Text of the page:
I've been wondering what it would take to cause me to post here. Turns out, it was a simple request to share my impressions of a new piece of music. That's a request I rarely decline.
Simon's new disc dropped on Tuesday; he's had a string of kind of "meh" recordings following his really awful production for stage (The Capeman) in the mid-1990's. The pre-release hype for SBoSW was impressive: things like "...his best since Graceland...". Well, if you're talking to me, that's one hell of an assertion.
I wouldn't ever really commit to the notion that any recording could be the best in the whole world so I'm not saying that exactly. Primarily because I'd have to listen to every bit of recorded music to have any credibility and beyond having the time to do that, some music is just shit and I won't listen to it. And who am I to tell anyone what has the most merit? Art is all about the personal experience of an offering so by definition a given piece of art will be different for each person who takes it in (caveat: not all music is artistic). BUT for my money, time and taste there are two albums that run neck and neck for favorite (and I rarely even commit to personal favorites when it comes to music): Carol King's Tapestry and Paul Simon's Graceland. So that's one thing to be considered. Another is that Simon's follow-up to Graceland was another exceptional album: Rhythm of the Saints. Finally, no one should ever forget that IMO, the funniest music video ever is You Can Call Me Al --- and that tune came to us from Graceland. So, for me, from 1986 to 1990, Paul Simon was just on fire. Could this new disc measure up to that level? I'm a little skeptical.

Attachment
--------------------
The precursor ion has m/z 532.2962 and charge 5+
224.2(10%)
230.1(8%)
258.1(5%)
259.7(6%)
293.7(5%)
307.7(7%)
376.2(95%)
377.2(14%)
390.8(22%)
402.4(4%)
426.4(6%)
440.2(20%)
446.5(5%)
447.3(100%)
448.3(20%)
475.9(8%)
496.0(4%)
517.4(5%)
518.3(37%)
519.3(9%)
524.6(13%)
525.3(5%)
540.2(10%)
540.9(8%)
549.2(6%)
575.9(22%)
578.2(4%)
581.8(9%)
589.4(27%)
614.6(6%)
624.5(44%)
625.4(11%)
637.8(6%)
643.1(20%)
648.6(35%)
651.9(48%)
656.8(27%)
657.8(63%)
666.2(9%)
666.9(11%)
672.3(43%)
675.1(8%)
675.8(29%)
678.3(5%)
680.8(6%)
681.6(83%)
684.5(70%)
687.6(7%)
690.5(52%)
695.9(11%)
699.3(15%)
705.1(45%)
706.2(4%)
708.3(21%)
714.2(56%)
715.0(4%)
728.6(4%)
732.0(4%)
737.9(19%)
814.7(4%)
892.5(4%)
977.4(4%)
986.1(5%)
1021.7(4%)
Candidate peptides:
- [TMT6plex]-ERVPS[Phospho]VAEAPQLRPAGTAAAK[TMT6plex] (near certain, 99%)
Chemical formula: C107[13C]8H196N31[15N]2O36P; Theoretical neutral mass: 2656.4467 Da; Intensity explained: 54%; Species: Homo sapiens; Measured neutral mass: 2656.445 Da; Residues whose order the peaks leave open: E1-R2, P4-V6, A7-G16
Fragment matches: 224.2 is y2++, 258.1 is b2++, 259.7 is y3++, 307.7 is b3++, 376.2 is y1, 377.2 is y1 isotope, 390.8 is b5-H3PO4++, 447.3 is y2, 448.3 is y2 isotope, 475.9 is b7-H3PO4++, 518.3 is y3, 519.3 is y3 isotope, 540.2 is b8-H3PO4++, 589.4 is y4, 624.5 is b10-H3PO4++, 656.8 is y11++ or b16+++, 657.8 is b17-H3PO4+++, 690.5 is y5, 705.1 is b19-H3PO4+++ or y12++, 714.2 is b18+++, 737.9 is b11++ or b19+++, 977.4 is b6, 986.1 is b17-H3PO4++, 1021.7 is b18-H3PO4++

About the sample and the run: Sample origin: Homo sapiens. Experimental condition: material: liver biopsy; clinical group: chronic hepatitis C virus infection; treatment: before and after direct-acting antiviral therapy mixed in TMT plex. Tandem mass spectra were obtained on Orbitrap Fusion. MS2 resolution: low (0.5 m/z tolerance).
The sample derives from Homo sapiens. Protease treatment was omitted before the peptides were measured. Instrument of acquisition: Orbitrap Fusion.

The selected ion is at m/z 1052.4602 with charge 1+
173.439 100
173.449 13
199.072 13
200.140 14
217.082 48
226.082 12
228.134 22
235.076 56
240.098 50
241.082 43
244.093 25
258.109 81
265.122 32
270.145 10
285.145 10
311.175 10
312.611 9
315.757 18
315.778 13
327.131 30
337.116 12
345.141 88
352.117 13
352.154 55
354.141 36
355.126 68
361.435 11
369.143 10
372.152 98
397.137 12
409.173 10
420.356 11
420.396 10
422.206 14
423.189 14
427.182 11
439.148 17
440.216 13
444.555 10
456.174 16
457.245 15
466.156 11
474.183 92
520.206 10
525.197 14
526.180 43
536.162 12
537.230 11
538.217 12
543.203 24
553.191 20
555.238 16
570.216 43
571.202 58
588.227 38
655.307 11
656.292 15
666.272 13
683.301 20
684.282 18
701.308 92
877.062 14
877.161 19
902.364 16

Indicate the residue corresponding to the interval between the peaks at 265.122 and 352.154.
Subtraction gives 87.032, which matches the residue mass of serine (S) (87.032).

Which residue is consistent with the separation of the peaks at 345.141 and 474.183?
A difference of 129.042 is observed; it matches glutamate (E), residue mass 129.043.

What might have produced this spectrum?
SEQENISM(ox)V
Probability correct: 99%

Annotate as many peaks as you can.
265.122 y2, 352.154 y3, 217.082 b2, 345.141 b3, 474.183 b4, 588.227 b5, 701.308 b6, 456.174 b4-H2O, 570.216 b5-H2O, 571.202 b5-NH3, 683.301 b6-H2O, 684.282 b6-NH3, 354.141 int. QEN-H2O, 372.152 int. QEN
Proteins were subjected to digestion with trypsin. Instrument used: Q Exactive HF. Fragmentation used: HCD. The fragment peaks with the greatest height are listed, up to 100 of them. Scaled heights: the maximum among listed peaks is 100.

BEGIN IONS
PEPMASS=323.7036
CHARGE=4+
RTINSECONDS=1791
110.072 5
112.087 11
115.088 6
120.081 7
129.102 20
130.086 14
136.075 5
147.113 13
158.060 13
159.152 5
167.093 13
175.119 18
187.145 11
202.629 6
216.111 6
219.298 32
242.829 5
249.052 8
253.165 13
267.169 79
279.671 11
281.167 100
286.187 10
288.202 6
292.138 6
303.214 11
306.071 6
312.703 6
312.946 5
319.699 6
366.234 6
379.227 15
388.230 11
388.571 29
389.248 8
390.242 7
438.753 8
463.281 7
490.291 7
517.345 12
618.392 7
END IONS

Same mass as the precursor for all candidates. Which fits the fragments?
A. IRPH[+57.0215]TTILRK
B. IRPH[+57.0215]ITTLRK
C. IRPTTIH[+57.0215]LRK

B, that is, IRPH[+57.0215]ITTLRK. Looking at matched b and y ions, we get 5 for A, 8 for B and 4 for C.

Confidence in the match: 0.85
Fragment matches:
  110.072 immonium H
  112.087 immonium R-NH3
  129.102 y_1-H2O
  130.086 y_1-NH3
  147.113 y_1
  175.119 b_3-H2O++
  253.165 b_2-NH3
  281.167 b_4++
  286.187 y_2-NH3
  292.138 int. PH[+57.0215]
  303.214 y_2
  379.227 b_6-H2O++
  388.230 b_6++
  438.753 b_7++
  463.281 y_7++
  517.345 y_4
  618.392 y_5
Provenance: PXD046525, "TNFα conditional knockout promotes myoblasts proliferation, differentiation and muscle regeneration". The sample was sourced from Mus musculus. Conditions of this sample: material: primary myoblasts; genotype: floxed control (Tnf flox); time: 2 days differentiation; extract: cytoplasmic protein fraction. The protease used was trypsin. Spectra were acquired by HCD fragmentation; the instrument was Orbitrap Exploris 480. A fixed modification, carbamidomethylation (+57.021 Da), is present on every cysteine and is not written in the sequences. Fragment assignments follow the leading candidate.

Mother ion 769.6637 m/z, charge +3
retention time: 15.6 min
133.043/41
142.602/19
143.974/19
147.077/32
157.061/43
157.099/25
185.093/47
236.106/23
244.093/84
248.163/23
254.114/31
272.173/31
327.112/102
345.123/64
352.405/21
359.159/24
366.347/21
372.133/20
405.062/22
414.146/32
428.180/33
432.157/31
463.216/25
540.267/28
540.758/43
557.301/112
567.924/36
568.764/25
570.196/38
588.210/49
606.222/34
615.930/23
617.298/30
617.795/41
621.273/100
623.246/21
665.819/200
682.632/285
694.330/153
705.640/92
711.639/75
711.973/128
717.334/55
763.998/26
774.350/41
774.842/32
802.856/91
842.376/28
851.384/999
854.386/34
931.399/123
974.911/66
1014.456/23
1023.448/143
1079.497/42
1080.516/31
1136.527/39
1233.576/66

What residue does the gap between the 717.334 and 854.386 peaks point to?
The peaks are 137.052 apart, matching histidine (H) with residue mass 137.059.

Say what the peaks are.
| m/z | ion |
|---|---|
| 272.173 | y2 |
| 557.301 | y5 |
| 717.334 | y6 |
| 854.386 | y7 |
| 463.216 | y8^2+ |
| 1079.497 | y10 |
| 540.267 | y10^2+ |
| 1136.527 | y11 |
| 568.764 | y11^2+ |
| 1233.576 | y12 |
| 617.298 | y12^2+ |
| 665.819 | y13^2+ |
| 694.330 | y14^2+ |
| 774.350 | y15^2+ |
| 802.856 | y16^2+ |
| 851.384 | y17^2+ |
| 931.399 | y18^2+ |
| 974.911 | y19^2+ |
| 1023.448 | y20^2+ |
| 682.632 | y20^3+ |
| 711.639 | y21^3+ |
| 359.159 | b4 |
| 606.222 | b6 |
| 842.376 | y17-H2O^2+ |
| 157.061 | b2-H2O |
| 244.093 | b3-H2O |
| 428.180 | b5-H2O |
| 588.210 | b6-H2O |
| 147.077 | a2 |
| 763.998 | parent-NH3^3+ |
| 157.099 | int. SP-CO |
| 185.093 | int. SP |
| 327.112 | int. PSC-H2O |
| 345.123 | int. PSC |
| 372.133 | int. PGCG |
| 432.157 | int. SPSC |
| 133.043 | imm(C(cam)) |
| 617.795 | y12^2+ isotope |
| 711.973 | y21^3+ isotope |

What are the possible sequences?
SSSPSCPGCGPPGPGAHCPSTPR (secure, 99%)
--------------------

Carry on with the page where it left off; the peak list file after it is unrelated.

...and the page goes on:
So in determining whether or not this latest disc is Mr. Simon's best since Graceland (or even if its just good) I had to, at long last, try to sum up why Rhythm of the Saints was never an album that I could listen to over and over and over as I have (and do) Graceland. I listened to it today for the first time in maybe 10 years. I was pleasantly reminded that there are some excellent songs there, a couple which are really beautiful.
Paul Simon makes some remarks in the "making of..." DVD that accompanies SBoSW about whether or not the pop/rock album remains a viable art form. A very good question, too, because we don't find much of it in popular music. Jazz still finds value in albums. Those often come together by some theme: the echoes/repetition of rhythmic patterns, similar key or time progressions or extended efforts to capture an experience in sound, like Brad Mehldau's Highway Rider.